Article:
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WSJ: QE 2 Proves No Silver Bullet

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WSJ: QE 2 Proves No Silver Bullet

Found this article from the Wall Street Journal's business section interesting. Analysts and investors are reviewing the pros and cons of the Fed's $600 billion bond-buying program, which is set to end as scheduled at the end of June.

The following are excerpts from the larger analysis; to view the entire article in its original location, follow this link.

Leave your own impressions of the QE 2 in the comments!

QE 2 Proves No Silver Bullet

Fed Program Keeps Deflation at Bay but Ends Amid Weak Economy and Dollar


Federal Reserve officials have been warning for months that the controversial $600 billion bond-buying program they initiated last year wouldn't be a panacea for an ailing U.S. economy. That's one forecast they seem to have gotten right.

The program—known as the central bank's second round of quantitative easing, or QE2—will end on schedule this month with a mixed legacy, having proved to be neither the economy's needed elixir nor the scourge that critics describe.

Fed officials, who conclude a two-day policy-making meeting Wednesday, launched the program in November. They hoped it would prevent very low inflation from giving way to a Japan-style bout of deflation—a fall in the overall consumer price level that drags the economy down with it.

They also sought to stir the economy by holding down long-term interest rates, boosting prices for stocks, corporate bonds and other financial assets. More job growth, they argued, would follow.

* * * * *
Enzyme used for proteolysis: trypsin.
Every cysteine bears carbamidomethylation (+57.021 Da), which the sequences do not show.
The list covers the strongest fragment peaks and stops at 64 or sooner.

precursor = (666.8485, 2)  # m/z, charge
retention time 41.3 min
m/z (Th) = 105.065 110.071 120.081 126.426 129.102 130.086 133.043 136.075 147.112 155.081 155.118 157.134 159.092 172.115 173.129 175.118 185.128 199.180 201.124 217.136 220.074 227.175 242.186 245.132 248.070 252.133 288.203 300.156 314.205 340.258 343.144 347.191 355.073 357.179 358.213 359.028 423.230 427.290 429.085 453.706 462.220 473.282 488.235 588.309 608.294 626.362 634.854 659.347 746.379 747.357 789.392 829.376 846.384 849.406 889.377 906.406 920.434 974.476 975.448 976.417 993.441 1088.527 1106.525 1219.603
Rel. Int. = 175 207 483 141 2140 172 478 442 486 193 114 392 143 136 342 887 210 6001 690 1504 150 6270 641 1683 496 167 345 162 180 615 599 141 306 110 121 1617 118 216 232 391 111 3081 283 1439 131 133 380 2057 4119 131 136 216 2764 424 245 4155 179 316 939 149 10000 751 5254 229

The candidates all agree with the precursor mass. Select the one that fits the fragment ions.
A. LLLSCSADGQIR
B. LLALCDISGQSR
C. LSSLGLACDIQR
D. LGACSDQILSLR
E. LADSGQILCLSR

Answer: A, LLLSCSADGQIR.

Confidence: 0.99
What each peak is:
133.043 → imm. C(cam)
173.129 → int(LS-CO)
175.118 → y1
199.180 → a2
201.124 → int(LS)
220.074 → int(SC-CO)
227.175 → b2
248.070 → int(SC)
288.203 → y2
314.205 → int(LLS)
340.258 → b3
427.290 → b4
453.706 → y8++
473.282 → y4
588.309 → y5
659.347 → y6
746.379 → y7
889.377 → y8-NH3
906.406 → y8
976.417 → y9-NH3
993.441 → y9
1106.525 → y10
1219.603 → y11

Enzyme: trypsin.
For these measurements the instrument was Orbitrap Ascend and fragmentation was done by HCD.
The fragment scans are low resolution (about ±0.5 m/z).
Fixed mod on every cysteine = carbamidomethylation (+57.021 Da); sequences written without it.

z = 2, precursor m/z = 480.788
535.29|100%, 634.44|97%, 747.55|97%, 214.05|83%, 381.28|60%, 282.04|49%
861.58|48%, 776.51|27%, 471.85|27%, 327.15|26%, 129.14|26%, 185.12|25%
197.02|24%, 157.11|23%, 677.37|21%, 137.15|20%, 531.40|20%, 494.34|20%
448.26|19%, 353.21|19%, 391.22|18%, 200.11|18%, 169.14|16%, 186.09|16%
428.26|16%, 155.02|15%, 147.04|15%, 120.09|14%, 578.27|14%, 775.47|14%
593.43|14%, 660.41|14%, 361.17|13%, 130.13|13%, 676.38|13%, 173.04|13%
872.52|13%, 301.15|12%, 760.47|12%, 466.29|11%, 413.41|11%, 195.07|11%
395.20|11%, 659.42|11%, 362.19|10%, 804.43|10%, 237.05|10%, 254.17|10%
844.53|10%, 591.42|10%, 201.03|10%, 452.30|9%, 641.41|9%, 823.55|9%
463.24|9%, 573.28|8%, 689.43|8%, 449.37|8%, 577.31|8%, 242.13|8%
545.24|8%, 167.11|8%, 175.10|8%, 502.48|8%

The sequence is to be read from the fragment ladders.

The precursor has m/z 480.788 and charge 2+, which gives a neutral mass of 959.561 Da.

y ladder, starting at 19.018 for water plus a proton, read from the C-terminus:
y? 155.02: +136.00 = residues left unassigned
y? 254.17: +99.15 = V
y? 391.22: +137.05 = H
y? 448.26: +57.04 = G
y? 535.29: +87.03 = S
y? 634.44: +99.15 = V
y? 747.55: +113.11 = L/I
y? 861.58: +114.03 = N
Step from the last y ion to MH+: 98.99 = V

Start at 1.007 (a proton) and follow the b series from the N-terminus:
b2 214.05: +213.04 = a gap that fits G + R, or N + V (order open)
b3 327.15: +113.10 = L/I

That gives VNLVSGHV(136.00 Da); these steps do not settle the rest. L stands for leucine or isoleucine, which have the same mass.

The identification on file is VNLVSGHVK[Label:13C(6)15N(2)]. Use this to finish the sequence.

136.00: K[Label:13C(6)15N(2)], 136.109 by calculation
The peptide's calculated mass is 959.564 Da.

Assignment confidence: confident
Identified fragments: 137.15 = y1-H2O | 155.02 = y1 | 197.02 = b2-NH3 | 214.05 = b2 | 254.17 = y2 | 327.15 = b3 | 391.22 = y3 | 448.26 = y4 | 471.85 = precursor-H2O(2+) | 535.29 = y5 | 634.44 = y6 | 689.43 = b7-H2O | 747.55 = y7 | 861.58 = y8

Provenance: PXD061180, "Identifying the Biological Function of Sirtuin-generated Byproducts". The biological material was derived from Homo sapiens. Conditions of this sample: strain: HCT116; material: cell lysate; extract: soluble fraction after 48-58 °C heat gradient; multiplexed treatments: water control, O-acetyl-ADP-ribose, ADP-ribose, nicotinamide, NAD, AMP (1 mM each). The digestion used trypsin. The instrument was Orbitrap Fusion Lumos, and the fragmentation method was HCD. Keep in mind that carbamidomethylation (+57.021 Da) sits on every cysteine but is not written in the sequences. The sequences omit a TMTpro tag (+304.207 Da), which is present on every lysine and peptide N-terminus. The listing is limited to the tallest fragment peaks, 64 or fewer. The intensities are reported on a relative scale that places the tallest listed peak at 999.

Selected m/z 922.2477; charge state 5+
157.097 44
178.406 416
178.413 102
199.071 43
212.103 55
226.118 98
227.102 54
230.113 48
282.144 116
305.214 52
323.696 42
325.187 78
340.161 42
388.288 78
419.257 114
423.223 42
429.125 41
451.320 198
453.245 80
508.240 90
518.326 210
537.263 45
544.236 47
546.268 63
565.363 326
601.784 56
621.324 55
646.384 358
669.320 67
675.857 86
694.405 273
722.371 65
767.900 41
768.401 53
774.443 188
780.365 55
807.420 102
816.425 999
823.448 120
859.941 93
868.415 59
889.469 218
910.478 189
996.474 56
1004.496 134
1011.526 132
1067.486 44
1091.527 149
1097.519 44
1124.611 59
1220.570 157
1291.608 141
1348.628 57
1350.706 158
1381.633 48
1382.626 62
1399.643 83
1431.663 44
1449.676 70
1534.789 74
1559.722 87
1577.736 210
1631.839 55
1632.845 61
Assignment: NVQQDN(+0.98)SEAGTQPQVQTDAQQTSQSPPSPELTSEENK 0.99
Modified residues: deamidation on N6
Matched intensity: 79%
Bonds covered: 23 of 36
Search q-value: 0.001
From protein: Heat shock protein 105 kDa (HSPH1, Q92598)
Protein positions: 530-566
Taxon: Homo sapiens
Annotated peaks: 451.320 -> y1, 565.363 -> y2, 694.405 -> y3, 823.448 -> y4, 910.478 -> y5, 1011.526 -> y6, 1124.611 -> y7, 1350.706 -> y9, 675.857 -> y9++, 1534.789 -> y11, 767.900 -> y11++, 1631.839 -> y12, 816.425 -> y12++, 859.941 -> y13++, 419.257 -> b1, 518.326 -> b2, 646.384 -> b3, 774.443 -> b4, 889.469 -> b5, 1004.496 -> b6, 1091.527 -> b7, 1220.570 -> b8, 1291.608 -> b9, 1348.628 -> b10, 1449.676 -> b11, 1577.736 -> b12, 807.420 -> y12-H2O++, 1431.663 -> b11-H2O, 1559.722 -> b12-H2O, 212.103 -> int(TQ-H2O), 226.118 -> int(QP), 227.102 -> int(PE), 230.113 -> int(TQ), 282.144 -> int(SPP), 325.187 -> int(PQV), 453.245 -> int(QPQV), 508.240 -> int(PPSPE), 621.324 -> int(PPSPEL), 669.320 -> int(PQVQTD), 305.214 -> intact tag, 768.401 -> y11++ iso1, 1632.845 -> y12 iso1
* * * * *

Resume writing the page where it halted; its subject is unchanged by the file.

They succeeded in putting deflation worries to rest. But economic growth is slower now than it was when the program was enacted, the job market has sputtered after a spurt, and the financial-market impact has been a mix of good and bad. Stock prices are higher and corporate-bond yields lower, which helped growth. But prices for oil, grains, and other commodities have surged, pinching consumers.

Though Fed officials didn't state it as a goal, another outcome of the program was likely the continued slide in the dollar, which is both a blessing and a curse for the economy. A weaker dollar makes U.S.-made goods cheaper on world markets, increasing exports, but also increases the cost of imported goods and thus feeds inflation. The dollar was on its way down before the Fed easing started and has continued on that path.

In all, the economy looks to have grown at a 2% annual rate in the first half of the year, the slowest six-month stretch of the recovery.

"You don't want to fool yourself into thinking that the Fed has some kind of power to solve all of our problems," said James Hamilton, an economist at the University of California at San Diego.

The QE2 program unleashed a backlash domestically and abroad. Critics say the central bank pushed up commodities prices by pumping too much money into the financial system and weakening the dollar, fueling higher inflation around the world.

Some of this criticism is likely overstated. Crude-oil prices hovered around $75 a barrel for a month after Fed Chairman Ben Bernanke made his QE intentions clear in an August 2010 speech in Jackson Hole, Wyo. Prices surged above $100 a barrel only after political turmoil erupted in the Middle East early this year.

Fed officials say commodities- price inflation is driven primarily by global demand, particularly from fast-growing economies like China.

Under the Fed's program, it will have purchased $600 billion of U.S. Treasury securities between November and June. In the process, it is pumping money into the financial system. Fed officials argue that by reducing the supply of long-term bonds in the hands of private investors, the purchases helped to hold down long-term interest rates, easing financial conditions.

View the full article and the rest of the analysis on QE 2 here.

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